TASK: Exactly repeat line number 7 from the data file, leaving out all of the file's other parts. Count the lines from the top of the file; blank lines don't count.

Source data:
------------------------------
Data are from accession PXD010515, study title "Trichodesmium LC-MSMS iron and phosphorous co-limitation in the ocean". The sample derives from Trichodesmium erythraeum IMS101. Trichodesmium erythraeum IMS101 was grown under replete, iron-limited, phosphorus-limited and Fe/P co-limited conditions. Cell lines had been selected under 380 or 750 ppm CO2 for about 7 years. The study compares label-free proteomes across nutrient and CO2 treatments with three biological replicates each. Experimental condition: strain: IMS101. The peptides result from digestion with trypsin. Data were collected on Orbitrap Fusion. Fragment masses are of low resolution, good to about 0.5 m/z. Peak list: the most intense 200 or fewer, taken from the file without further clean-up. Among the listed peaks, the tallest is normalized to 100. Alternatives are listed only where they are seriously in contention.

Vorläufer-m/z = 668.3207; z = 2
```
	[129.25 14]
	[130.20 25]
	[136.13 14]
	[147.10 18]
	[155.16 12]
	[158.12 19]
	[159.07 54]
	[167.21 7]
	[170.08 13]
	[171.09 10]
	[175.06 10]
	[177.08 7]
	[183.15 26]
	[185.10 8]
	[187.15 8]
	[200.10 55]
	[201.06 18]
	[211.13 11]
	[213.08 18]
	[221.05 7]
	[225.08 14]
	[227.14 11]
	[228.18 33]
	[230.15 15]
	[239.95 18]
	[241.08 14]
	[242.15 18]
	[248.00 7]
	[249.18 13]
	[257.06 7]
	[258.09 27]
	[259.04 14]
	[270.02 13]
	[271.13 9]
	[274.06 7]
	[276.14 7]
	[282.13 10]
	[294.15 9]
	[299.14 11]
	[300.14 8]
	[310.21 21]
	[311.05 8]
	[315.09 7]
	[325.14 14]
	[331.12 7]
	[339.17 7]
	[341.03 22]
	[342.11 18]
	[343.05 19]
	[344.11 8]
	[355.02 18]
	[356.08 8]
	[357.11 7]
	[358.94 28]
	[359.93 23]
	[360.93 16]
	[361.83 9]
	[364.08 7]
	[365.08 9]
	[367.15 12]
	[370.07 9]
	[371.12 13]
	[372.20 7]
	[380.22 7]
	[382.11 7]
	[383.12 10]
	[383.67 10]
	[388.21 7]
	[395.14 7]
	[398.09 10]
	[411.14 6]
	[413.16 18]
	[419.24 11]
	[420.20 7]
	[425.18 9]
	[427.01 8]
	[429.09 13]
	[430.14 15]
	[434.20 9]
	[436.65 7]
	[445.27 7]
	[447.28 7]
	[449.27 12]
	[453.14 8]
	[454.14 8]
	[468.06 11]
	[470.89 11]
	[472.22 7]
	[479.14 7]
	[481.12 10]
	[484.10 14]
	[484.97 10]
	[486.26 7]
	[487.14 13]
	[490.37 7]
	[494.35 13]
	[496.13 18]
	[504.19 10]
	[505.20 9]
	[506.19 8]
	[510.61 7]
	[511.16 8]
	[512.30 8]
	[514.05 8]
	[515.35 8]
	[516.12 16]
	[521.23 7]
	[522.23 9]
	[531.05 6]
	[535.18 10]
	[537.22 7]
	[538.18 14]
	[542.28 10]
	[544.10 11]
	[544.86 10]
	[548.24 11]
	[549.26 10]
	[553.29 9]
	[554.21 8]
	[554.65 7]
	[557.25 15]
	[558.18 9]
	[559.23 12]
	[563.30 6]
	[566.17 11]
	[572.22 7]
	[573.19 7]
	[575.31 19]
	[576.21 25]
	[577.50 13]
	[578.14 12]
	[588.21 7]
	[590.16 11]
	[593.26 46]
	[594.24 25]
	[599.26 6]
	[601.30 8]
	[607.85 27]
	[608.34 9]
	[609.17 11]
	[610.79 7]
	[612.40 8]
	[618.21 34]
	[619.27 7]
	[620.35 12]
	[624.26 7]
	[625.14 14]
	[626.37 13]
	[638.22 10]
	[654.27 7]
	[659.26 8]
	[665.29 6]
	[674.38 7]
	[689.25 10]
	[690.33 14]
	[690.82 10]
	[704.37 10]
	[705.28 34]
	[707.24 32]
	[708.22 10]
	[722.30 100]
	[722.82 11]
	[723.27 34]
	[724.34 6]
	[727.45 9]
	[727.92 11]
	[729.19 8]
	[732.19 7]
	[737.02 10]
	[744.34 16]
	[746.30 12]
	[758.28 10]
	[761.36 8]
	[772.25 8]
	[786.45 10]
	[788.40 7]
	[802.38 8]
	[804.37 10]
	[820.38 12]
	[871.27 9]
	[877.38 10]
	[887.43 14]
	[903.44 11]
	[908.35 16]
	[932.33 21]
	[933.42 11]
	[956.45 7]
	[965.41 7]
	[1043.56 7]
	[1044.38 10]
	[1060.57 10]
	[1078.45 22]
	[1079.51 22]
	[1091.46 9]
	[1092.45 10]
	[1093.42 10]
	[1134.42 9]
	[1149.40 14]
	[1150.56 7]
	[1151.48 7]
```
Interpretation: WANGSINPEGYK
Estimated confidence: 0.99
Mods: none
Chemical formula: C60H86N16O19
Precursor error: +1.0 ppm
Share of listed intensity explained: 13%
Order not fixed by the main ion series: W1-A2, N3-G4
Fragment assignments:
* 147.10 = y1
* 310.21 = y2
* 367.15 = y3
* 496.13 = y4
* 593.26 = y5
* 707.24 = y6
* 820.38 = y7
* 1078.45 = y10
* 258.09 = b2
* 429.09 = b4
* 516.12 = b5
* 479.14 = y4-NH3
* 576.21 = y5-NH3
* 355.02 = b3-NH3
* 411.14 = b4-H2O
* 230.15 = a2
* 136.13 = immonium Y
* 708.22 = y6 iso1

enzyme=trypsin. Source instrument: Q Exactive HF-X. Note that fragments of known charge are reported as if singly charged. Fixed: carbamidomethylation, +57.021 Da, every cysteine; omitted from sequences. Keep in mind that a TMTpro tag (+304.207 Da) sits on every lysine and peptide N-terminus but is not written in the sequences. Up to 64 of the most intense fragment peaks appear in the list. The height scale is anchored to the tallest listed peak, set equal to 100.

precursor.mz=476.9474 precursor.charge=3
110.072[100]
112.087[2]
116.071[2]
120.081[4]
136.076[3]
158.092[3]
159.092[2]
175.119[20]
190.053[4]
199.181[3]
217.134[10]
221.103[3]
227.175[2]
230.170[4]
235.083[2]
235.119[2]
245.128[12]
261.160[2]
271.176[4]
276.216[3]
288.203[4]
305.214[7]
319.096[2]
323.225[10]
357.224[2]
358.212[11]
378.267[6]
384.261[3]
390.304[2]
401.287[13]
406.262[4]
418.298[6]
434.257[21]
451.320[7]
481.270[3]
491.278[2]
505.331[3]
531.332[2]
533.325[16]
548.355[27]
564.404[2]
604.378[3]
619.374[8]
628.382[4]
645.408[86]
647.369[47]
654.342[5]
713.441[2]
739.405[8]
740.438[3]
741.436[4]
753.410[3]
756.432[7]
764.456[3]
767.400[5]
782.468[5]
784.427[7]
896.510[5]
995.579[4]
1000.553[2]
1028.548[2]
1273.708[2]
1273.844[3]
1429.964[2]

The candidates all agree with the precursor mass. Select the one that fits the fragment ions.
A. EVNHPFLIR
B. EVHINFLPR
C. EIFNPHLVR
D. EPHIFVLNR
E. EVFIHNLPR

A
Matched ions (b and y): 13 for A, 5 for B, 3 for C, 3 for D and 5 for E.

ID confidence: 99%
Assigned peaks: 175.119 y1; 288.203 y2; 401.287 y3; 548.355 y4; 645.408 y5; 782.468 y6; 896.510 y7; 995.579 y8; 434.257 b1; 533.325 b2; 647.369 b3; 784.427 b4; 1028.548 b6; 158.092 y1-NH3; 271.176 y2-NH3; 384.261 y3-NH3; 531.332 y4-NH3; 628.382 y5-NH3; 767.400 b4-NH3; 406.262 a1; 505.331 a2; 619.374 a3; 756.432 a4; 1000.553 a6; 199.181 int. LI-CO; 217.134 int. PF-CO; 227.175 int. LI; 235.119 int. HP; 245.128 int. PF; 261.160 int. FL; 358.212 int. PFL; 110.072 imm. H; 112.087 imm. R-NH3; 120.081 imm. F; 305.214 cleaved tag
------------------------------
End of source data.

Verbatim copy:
	[147.10 18]